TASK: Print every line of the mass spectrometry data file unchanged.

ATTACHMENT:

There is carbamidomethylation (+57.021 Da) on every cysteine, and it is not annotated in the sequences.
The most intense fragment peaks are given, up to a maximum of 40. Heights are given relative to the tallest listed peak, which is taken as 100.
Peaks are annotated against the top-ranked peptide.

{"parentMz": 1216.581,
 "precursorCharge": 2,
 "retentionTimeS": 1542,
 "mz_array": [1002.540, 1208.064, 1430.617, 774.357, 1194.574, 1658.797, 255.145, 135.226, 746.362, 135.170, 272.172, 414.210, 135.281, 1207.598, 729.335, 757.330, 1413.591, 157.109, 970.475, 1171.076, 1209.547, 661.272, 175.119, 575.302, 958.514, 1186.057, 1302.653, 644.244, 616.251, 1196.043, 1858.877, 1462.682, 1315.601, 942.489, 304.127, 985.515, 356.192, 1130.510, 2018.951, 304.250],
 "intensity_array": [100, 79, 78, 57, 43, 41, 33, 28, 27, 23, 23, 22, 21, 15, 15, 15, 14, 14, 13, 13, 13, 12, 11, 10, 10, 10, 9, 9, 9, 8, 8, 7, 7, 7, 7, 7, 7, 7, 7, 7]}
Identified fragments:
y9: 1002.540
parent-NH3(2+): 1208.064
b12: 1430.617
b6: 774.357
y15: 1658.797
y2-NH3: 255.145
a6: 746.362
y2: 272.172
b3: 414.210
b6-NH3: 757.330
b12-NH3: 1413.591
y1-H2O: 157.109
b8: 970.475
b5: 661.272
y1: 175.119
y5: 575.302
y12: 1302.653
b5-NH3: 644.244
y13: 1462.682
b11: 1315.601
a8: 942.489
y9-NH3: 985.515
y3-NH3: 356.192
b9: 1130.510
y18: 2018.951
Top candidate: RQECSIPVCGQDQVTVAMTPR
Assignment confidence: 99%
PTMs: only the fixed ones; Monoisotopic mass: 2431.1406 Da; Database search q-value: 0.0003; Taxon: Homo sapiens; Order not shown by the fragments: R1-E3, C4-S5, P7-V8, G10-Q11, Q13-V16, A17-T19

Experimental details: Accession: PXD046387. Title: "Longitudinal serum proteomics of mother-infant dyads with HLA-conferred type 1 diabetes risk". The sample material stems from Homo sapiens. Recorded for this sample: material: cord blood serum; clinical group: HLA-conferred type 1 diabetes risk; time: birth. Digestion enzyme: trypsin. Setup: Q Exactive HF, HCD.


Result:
There is carbamidomethylation (+57.021 Da) on every cysteine, and it is not annotated in the sequences.
The most intense fragment peaks are given, up to a maximum of 40. Heights are given relative to the tallest listed peak, which is taken as 100.
Peaks are annotated against the top-ranked peptide.

{"parentMz": 1216.581,
 "precursorCharge": 2,
 "retentionTimeS": 1542,
 "mz_array": [1002.540, 1208.064, 1430.617, 774.357, 1194.574, 1658.797, 255.145, 135.226, 746.362, 135.170, 272.172, 414.210, 135.281, 1207.598, 729.335, 757.330, 1413.591, 157.109, 970.475, 1171.076, 1209.547, 661.272, 175.119, 575.302, 958.514, 1186.057, 1302.653, 644.244, 616.251, 1196.043, 1858.877, 1462.682, 1315.601, 942.489, 304.127, 985.515, 356.192, 1130.510, 2018.951, 304.250],
 "intensity_array": [100, 79, 78, 57, 43, 41, 33, 28, 27, 23, 23, 22, 21, 15, 15, 15, 14, 14, 13, 13, 13, 12, 11, 10, 10, 10, 9, 9, 9, 8, 8, 7, 7, 7, 7, 7, 7, 7, 7, 7]}
Identified fragments:
y9: 1002.540
parent-NH3(2+): 1208.064
b12: 1430.617
b6: 774.357
y15: 1658.797
y2-NH3: 255.145
a6: 746.362
y2: 272.172
b3: 414.210
b6-NH3: 757.330
b12-NH3: 1413.591
y1-H2O: 157.109
b8: 970.475
b5: 661.272
y1: 175.119
y5: 575.302
y12: 1302.653
b5-NH3: 644.244
y13: 1462.682
b11: 1315.601
a8: 942.489
y9-NH3: 985.515
y3-NH3: 356.192
b9: 1130.510
y18: 2018.951
Top candidate: RQECSIPVCGQDQVTVAMTPR
Assignment confidence: 99%
PTMs: only the fixed ones; Monoisotopic mass: 2431.1406 Da; Database search q-value: 0.0003; Taxon: Homo sapiens; Order not shown by the fragments: R1-E3, C4-S5, P7-V8, G10-Q11, Q13-V16, A17-T19

Experimental details: Accession: PXD046387. Title: "Longitudinal serum proteomics of mother-infant dyads with HLA-conferred type 1 diabetes risk". The sample material stems from Homo sapiens. Recorded for this sample: material: cord blood serum; clinical group: HLA-conferred type 1 diabetes risk; time: birth. Digestion enzyme: trypsin. Setup: Q Exactive HF, HCD.